Jana Grill & Bakery 

khash is available for a minimum of 1,500 drams (or about $5) in Gyumri’s taverns. In some restaurants in Yerevan khash is served for up to 5,000 drams (about $16) a portion. Unlike other kinds of Armenian meals khash is served only with limited ingredients, such as garlic, salt, mineral water, greens, radishes, yellow chili peppers, lavash, and vodka, which makes it possible to digest the “feet soup”. (Source)

 

Khash is served with salt on the side, garlic sauce (fresh garlic infused in the khash broth), dry lavash which is crushed in the broth and fresh lavash.Traditionally lavash is consumed with hands.

Traditionally khash is served in the morning between 7-10 a.m. Centuries ago, when rich people slaughtered animals, they used only meat and threw away the feet (as well as tails and entrails) and it is believed that poor people picked them up, cooked and ate them early in the morning so that nobody could see what 

they were eating. But it is enough to have khash only once to realize that it is better to eatkhash in the morning anyway, because it is difficult to digest. Some people abstain from eating from the previous evening. 

Khash is no longer considered to be a meal for the poor, especially now that a portion of

HISTORY

Khash is an ancient dish which roots can be found in medieval Armenian texts dating back to the 12th century. 

The preparation process is a day long. The hooves must be carefully plucked of any stray hairs and afterwards soaked in water for a day to remove impurities and funky odors. The cooking is an eight-hour simmer requiring hourly check-ins. The bovine shanks must boil until the tendon falls off the bones and the water becomes a thick broth. Many times cooked stomach pieces are also added to the dish. 

Traditionally khash is served in the morning between 7-10 a.m. Centuries ago, when rich people slaughtered animals, they used only meat and threw away the feet (as well as tails and entrails) and it is believed that poor people picked them up, cooked and ate them early in the morning so that nobody could see what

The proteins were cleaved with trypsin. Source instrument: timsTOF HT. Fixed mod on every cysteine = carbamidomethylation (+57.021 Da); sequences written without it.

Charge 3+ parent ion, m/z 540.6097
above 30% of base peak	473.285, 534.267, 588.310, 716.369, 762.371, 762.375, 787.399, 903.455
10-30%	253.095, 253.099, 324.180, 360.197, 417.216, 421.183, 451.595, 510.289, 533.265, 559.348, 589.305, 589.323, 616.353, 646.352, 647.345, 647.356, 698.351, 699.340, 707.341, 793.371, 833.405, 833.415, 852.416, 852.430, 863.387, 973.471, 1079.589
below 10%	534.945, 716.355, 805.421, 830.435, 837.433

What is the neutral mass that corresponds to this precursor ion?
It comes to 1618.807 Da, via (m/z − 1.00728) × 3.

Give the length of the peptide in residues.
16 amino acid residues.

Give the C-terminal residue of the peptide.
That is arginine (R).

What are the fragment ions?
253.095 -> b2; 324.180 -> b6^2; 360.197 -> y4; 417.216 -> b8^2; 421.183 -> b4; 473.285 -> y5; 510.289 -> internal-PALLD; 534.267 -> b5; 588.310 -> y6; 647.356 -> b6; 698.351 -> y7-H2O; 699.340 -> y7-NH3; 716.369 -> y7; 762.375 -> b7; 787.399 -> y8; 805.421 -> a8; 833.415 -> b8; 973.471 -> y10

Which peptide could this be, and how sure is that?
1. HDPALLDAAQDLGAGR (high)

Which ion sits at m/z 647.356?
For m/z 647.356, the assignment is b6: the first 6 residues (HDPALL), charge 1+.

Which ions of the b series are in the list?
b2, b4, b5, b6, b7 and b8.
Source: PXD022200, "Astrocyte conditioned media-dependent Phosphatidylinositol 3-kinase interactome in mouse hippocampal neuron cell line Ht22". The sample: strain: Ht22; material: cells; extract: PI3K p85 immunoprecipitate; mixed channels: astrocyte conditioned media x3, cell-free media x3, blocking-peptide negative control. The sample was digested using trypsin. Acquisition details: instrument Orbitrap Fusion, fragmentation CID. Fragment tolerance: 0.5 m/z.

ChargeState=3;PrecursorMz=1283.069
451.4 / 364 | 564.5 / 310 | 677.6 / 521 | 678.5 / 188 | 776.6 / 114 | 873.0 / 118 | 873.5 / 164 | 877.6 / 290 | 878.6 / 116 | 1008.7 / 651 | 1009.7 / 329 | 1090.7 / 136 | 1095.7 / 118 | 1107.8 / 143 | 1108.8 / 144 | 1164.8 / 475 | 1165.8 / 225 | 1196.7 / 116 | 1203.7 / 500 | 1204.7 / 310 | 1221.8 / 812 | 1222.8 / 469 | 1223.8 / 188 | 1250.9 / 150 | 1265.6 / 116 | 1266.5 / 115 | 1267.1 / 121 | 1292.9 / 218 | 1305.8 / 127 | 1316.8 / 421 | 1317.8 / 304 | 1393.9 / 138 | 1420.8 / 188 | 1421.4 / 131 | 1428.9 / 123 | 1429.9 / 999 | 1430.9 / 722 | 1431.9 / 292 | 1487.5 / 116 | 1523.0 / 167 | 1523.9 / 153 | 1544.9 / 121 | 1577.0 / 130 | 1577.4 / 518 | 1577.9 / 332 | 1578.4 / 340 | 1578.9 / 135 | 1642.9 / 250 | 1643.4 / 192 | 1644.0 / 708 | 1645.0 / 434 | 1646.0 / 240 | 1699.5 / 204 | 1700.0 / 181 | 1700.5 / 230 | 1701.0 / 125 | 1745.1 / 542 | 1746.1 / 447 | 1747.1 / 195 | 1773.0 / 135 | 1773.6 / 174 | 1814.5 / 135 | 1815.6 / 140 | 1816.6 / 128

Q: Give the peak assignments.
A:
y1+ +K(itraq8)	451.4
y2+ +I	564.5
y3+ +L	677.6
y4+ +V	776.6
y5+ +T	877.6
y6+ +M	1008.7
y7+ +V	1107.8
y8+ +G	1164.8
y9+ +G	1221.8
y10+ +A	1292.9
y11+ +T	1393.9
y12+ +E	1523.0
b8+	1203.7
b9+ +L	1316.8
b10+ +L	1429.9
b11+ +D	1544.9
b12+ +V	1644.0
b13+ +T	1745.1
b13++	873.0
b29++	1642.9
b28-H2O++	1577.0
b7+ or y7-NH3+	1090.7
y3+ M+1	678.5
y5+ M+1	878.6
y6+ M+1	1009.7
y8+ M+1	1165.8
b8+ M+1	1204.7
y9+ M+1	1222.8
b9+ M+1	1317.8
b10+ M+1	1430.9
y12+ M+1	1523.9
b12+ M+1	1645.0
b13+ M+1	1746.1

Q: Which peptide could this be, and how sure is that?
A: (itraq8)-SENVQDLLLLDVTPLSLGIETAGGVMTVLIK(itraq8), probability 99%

they were eating. But it is enough to have khash only once to realize that it is better to eatkhash in the morning anyway, because it is difficult to digest. Some people abstain from eating from the previous evening. 

Khash is no longer considered to be a meal for the poor, especially now that a portion of

khash is available for a minimum of 1,500 drams (or about $5) in Gyumri’s taverns. In some restaurants in Yerevan khash is served for up to 5,000 drams (about $16) a portion. Unlike other kinds of Armenian meals khash is served only with limited ingredients, such as garlic, salt, mineral water, greens, radishes, yellow chili peppers, lavash, and vodka, which makes it possible to digest the “feet soup”. (Source)

 

Khash is served with salt on the side, garlic sauce (fresh garlic infused in the khash broth), dry lavash which is crushed in the broth and fresh lavash.Traditionally lavash is consumed with hands.

KHASH

MENU and INSTRUCTIONS

 

KHASH

Overnight slow cooked beef hooves broth served in a large bowl

SALT

Khash is cooked without salt. Adding salt to taste is the first step of the ritual.

GARLIC SAUCE

Garlic infused Khash broth is served on the side and it's the second step. Add the sauce to taste. 

DRY LAVASH  (At Jana, it's baked at Jana)

Dry lavash is to be crumbled into the broth until the soup becomes spongy.

 

FRESH LAVASH 

The final step is covering the bowl with fresh lavash. Generally khash eaters don’t eat this soup with a spoon. Instead, the fresh lavash is used to eat the dish with hands. (If confused ask our staff for demonstration.)

APPETIZERS 

House Made Pickles  - for opening appetite

Radishes and Greens - to help with digestion

Panir/Cheese Plate (optional)  

DRINKS

Sparkling Water (Jermuk) - to help with digestion

HISTORY

Khash is an ancient dish which roots can be found in medieval Armenian texts dating back to the 12th century. 

The preparation process is a day long. The hooves must be carefully plucked of any stray hairs and afterwards soaked in water for a day to remove impurities and funky odors. The cooking is an eight-hour simmer requiring hourly check-ins. The bovine shanks must boil until the tendon falls off the bones and the water becomes a thick broth. 

Traditionally khash is served in the morning between 7-10 a.m. Centuries ago, when rich people slaughtered animals, they used only meat and threw away the feet (as well as tails and entrails) and it is believed that poor picked them up, cooked and ate early in the morning so that nobody could see what they were eating. 

But it is enough to have khash only once torealize that it is better to eatkhash in the morning anyway, because it is difficult to digest. Some people abstain from eating from the previous evening. Khash is no longer considered to be a meal for the poor, especially now that a portion of khash is available for a minimum of 1,500 drams (or about $5) in Gyumri’s taverns. In some restaurants in Yerevan khash is served for up to 5,000 drams (about $16) a portion. Unlike other kinds of Armenian meals khash is served only with limited ingredients, such as garlic, salt, mineral water, greens, radishes, yellow chili peppers, lavash, and vodka, which makes it possible to digest the “feet soup”. (Source)

 

Khash is served with salt on the side, garlic sauce (fresh garlic infused in the khash broth), dry lavash which is crushed in the broth and fresh lavash.Traditionally lavash is consumed with hands.